Congressman Darren Soto was in Kissimmee on Thursday night, to host a town hall with members of the Muslim community to address concerns over Islamophobia and the recent travel bans being promoted by President Donald Trump involving mostly Muslim countries.
The program included Muslim leaders from all areas of the community, whose main concerns were how the controversial travel ban effected not only Muslims from the Middle East but those here in the United States of different ethnicities, who have been American Citizens for most, if not all of their lives.
“This kind of rhetoric and hate is what resonates and gives people the green light for bigotry.” said Rasha Mubarak, Regional Director of CAIR Florida, who believed the Trump administration was wrong for tying the ban to national security “Islamophobia is not just about Muslims but the racism that has existed in this country for a very long time.”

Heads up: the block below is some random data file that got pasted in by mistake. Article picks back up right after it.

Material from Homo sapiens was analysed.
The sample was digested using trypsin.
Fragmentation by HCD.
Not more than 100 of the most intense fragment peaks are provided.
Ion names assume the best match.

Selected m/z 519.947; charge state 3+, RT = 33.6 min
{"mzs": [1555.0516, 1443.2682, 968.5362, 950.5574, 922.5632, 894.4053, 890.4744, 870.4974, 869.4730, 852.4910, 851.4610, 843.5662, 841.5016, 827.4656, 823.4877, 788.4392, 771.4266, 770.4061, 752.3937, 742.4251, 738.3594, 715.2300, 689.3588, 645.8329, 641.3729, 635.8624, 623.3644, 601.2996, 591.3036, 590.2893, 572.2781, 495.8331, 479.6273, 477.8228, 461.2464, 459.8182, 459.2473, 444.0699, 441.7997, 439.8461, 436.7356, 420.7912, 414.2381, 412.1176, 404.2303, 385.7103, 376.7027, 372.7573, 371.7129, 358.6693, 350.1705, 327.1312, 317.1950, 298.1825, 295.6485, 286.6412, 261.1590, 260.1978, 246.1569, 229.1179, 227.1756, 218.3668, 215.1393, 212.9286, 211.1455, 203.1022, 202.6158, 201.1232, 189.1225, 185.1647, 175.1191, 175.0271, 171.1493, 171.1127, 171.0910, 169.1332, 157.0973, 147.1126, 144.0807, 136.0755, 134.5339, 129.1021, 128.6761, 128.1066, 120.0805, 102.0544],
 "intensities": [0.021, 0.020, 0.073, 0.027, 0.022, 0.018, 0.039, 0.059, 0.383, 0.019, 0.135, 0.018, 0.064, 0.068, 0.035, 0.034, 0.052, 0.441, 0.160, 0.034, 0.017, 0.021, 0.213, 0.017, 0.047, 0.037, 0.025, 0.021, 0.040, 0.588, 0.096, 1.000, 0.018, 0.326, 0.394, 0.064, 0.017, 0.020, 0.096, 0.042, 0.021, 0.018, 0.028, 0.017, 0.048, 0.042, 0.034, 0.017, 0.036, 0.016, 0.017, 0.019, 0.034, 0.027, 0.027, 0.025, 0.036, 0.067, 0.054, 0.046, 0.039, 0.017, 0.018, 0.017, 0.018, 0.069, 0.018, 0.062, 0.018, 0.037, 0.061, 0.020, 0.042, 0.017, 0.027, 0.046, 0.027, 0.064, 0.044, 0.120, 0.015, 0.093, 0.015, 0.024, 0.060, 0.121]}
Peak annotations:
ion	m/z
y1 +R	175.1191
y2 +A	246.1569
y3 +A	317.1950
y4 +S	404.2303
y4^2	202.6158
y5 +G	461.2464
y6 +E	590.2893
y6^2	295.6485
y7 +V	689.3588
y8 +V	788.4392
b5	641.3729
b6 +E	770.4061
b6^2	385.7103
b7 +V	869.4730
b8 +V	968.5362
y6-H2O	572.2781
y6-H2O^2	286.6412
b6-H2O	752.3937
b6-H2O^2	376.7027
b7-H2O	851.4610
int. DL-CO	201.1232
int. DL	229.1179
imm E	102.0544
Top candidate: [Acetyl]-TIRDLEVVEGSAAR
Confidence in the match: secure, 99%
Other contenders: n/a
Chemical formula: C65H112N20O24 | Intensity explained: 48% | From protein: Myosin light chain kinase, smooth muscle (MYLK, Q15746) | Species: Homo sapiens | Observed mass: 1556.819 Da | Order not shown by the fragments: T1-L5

One of the attendees who spoke during the public comment period personally experienced the complications behind the ban, including questions about his faith when reentering the country.
“Why do you want to know my faith? I’m an American citizen.” he said recalling questions from customs agents “I love this country. This is not the America I know.
There was also a focus on the talent the country could lose because of the travel ban including experts in medicine, science, and engineering.
Not all of the speakers on the program were completely opposed to White House policies. Dr. Zaid Fadhli voiced approval of Trump’s decision to retaliate with a military strike following the Syrian chemical weapons attack last week and believed eliminating Dictator Bashar al-Assad was an important step to eliminating ISIS. Zaid would ask Soto to work across the aisle on the matter.
Soto himself recently returned from a trip to Iraq, where he got to witness the battle against terrorism first hand.
“What I saw was Americans working with Muslims and soldiers of every faith working hand in hand to fight ISIS and liberate Iraq. I saw our United States committed to helping with airstrikes and medivacs.”
The travel ban is not currently in effect after being blocked by a federal judge in Hawaii, but both sides are prepared to continue fighting the battle in the courts.
Imam Abdul Patel shared the podium with Soto to end the formal program with a positive message calling for unity among all Floridians and Americans.
“As citizens, we are all in one family.” Patel said “We have to protect each other. Love each other. Support each other and engage our self in this community.”